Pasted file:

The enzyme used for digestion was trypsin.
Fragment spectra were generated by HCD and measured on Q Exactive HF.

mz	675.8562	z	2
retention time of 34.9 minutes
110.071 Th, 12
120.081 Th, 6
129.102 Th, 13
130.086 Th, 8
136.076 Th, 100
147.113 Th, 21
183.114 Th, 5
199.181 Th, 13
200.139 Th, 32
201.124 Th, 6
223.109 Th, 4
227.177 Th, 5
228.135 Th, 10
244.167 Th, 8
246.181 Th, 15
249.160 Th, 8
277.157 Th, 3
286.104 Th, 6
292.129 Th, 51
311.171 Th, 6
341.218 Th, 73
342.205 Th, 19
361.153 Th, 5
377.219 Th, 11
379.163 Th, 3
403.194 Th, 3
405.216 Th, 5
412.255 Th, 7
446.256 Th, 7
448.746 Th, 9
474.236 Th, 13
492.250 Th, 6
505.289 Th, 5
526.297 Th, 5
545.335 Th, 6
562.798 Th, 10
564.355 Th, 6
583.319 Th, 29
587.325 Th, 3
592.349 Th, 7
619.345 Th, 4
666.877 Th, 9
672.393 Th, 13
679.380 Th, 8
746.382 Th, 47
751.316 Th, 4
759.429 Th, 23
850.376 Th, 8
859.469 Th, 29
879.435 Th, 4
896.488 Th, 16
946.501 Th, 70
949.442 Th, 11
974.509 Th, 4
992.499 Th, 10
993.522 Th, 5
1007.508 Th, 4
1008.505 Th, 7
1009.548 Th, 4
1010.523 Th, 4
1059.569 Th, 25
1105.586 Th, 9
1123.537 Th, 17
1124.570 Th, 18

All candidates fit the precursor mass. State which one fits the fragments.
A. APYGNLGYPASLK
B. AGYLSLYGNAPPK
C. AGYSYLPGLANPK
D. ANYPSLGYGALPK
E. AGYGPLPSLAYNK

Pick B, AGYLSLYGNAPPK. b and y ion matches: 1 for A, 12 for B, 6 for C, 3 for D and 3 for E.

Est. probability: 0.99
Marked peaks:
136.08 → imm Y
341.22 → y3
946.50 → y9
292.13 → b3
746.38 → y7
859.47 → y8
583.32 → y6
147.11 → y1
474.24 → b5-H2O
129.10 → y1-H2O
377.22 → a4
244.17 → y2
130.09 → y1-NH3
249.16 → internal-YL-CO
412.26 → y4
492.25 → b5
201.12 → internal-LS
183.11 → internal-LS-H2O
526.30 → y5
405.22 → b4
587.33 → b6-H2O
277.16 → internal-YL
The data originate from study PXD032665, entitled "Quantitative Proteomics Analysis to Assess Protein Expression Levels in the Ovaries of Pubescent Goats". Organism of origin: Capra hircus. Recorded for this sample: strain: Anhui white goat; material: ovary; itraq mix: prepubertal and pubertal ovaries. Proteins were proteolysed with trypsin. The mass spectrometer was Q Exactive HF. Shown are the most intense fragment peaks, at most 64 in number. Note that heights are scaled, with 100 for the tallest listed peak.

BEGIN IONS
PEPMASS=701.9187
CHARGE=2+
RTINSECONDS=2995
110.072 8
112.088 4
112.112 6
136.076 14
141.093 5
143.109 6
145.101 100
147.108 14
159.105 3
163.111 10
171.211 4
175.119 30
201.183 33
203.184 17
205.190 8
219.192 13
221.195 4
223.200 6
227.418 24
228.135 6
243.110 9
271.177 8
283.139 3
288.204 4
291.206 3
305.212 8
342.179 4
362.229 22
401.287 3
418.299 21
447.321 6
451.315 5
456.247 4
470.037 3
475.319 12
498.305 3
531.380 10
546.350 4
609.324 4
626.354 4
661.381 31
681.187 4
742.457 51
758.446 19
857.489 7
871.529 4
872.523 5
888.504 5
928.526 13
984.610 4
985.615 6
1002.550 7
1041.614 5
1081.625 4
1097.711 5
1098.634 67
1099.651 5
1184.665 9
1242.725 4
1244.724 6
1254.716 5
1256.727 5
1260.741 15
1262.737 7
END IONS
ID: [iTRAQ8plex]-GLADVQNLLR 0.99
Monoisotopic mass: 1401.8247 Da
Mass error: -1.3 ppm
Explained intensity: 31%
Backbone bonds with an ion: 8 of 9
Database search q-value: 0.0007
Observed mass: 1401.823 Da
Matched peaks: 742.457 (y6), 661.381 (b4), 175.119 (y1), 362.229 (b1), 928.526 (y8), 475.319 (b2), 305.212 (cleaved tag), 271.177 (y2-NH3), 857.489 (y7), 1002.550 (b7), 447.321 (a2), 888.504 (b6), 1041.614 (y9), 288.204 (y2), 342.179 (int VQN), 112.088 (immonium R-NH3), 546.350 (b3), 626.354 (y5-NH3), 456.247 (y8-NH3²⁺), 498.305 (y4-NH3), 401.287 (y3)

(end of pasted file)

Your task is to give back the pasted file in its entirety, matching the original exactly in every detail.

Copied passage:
The enzyme used for digestion was trypsin.
Fragment spectra were generated by HCD and measured on Q Exactive HF.

mz	675.8562	z	2
retention time of 34.9 minutes
110.071 Th, 12
120.081 Th, 6
129.102 Th, 13
130.086 Th, 8
136.076 Th, 100
147.113 Th, 21
183.114 Th, 5
199.181 Th, 13
200.139 Th, 32
201.124 Th, 6
223.109 Th, 4
227.177 Th, 5
228.135 Th, 10
244.167 Th, 8
246.181 Th, 15
249.160 Th, 8
277.157 Th, 3
286.104 Th, 6
292.129 Th, 51
311.171 Th, 6
341.218 Th, 73
342.205 Th, 19
361.153 Th, 5
377.219 Th, 11
379.163 Th, 3
403.194 Th, 3
405.216 Th, 5
412.255 Th, 7
446.256 Th, 7
448.746 Th, 9
474.236 Th, 13
492.250 Th, 6
505.289 Th, 5
526.297 Th, 5
545.335 Th, 6
562.798 Th, 10
564.355 Th, 6
583.319 Th, 29
587.325 Th, 3
592.349 Th, 7
619.345 Th, 4
666.877 Th, 9
672.393 Th, 13
679.380 Th, 8
746.382 Th, 47
751.316 Th, 4
759.429 Th, 23
850.376 Th, 8
859.469 Th, 29
879.435 Th, 4
896.488 Th, 16
946.501 Th, 70
949.442 Th, 11
974.509 Th, 4
992.499 Th, 10
993.522 Th, 5
1007.508 Th, 4
1008.505 Th, 7
1009.548 Th, 4
1010.523 Th, 4
1059.569 Th, 25
1105.586 Th, 9
1123.537 Th, 17
1124.570 Th, 18

All candidates fit the precursor mass. State which one fits the fragments.
A. APYGNLGYPASLK
B. AGYLSLYGNAPPK
C. AGYSYLPGLANPK
D. ANYPSLGYGALPK
E. AGYGPLPSLAYNK

Pick B, AGYLSLYGNAPPK. b and y ion matches: 1 for A, 12 for B, 6 for C, 3 for D and 3 for E.

Est. probability: 0.99
Marked peaks:
136.08 → imm Y
341.22 → y3
946.50 → y9
292.13 → b3
746.38 → y7
859.47 → y8
583.32 → y6
147.11 → y1
474.24 → b5-H2O
129.10 → y1-H2O
377.22 → a4
244.17 → y2
130.09 → y1-NH3
249.16 → internal-YL-CO
412.26 → y4
492.25 → b5
201.12 → internal-LS
183.11 → internal-LS-H2O
526.30 → y5
405.22 → b4
587.33 → b6-H2O
277.16 → internal-YL
The data originate from study PXD032665, entitled "Quantitative Proteomics Analysis to Assess Protein Expression Levels in the Ovaries of Pubescent Goats". Organism of origin: Capra hircus. Recorded for this sample: strain: Anhui white goat; material: ovary; itraq mix: prepubertal and pubertal ovaries. Proteins were proteolysed with trypsin. The mass spectrometer was Q Exactive HF. Shown are the most intense fragment peaks, at most 64 in number. Note that heights are scaled, with 100 for the tallest listed peak.

BEGIN IONS
PEPMASS=701.9187
CHARGE=2+
RTINSECONDS=2995
110.072 8
112.088 4
112.112 6
136.076 14
141.093 5
143.109 6
145.101 100
147.108 14
159.105 3
163.111 10
171.211 4
175.119 30
201.183 33
203.184 17
205.190 8
219.192 13
221.195 4
223.200 6
227.418 24
228.135 6
243.110 9
271.177 8
283.139 3
288.204 4
291.206 3
305.212 8
342.179 4
362.229 22
401.287 3
418.299 21
447.321 6
451.315 5
456.247 4
470.037 3
475.319 12
498.305 3
531.380 10
546.350 4
609.324 4
626.354 4
661.381 31
681.187 4
742.457 51
758.446 19
857.489 7
871.529 4
872.523 5
888.504 5
928.526 13
984.610 4
985.615 6
1002.550 7
1041.614 5
1081.625 4
1097.711 5
1098.634 67
1099.651 5
1184.665 9
1242.725 4
1244.724 6
1254.716 5
1256.727 5
1260.741 15
1262.737 7
END IONS
ID: [iTRAQ8plex]-GLADVQNLLR 0.99
Monoisotopic mass: 1401.8247 Da
Mass error: -1.3 ppm
Explained intensity: 31%
Backbone bonds with an ion: 8 of 9
Database search q-value: 0.0007
Observed mass: 1401.823 Da
Matched peaks: 742.457 (y6), 661.381 (b4), 175.119 (y1), 362.229 (b1), 928.526 (y8), 475.319 (b2), 305.212 (cleaved tag), 271.177 (y2-NH3), 857.489 (y7), 1002.550 (b7), 447.321 (a2), 888.504 (b6), 1041.614 (y9), 288.204 (y2), 342.179 (int VQN), 112.088 (immonium R-NH3), 546.350 (b3), 626.354 (y5-NH3), 456.247 (y8-NH3²⁺), 498.305 (y4-NH3), 401.287 (y3)